Small-scale farming key to rebooting our ‘flawed’ food system
April 12th, 2019
Far-reaching and lasting support for small-scale food production is key to rebooting Ireland’s flawed food system and addressing runaway emissions by 2030, a conference heard yesterday.
The event in Croke Park – organized by Make Ireland Sustainable For All – brought together over 100 participants from the farming sector, civil society and government bodies to highlight the need to support small-scale farmers as part of the Sustainable Development Goals (SDGs).
The 17 global goals are a cornerstone of the UN’s sustainable development agenda and seek to achieve over 150 targets aimed at the likes of ending poverty, protecting the planet, and ensuring that we end all forms of malnutrition and hunger by 2030.
Today, the UN estimates that 821 million people are hungry, and every third person is malnourished, reflecting a food system out of balance.
The conference examined the challenges and opportunities for small-scale food producers locally and globally to ensure farming and food production is economically viable, environmentally sustainable and community supported.
Speakers highlighted that small-scale food production provides a real alternative to the current model and outlined a need to rethink how we grow, share, and consume food.
“We are aware sustainable food and nutrition consumption is a very complex, emotive and often divisive issue,” World Vision Ireland Chief Executive Niall McLoughlin said opening the conference.
“Through supporting small-scale farmers and food producers, we can go beyond producing more with less, to balance the focus to food quality and diversity, to link productivity to sustainability and address the needs of people, without jeopardizing our planet,” he continued.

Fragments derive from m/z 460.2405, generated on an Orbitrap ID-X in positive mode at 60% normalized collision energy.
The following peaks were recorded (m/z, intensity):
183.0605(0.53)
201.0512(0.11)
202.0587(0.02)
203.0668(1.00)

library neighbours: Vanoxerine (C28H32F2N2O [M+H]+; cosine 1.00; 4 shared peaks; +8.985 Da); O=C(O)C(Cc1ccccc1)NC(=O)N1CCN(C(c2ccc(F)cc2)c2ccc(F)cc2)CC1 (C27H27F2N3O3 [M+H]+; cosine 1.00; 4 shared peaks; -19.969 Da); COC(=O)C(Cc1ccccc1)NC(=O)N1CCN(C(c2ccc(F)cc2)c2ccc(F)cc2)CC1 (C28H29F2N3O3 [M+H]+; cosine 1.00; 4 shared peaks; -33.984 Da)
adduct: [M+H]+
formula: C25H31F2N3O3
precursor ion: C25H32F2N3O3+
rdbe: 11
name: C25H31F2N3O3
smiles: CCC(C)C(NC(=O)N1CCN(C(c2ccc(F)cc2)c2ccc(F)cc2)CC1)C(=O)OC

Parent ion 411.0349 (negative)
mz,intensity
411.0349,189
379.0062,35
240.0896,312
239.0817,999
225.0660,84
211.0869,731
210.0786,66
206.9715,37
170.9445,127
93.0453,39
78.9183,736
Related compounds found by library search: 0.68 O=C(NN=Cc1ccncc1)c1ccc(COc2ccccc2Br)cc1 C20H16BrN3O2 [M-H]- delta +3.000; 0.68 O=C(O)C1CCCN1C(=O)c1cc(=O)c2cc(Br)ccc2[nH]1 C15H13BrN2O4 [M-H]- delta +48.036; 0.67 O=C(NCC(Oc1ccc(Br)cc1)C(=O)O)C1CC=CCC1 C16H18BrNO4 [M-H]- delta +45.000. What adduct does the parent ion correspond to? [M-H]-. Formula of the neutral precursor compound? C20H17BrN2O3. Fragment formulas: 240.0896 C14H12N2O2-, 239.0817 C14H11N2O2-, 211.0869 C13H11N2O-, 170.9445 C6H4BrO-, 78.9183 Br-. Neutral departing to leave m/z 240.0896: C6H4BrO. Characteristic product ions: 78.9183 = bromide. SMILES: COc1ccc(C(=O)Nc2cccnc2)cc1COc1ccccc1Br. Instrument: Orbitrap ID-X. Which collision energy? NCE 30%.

Both livestock and fruit and vegetable farmers were amongst the list of speakers, who emphasized the benefits sustainable small-scale farming can bring.
“We are less reliant on expensive inputs, international markets, and we are having a positive effect on our local environment,” Green Party spokesperson for Agriculture and Food and organic beef and sheep farmer, Pippa Hackett, said during her presentation.
“We are farming closer to nature, we are protecting the water and soil on our farm, supporting biodiversity, and we are making more money. And it is less stressful, and more enjoyable,” she added.
Talamh Beo spokesperson Fergal Anderson told attendees that “an enabling environment” is not yet present for people who decide to set up small-scale production.
The grassroots farmers movement formed last month in Galway, and is aimed at exploring how ecosystems and people can live alongside each other.
In order to ensure that Ireland achieves food sovereignty, Mr. Anderson said that a framework of democratization, participation, working with nature, and the reversal of rural decline is key.
“The 2030 Agenda provides us with a roadmap for a sustainable future. Small-scale food production is at the heart of this,” Michael Ewing of the Irish Environmental Network said.
“It is also an issue of intergenerational justice. This is a duty we must take on for the wellbeing of future generations. If we don’t, our children and grandchildren will pay the price,” he added.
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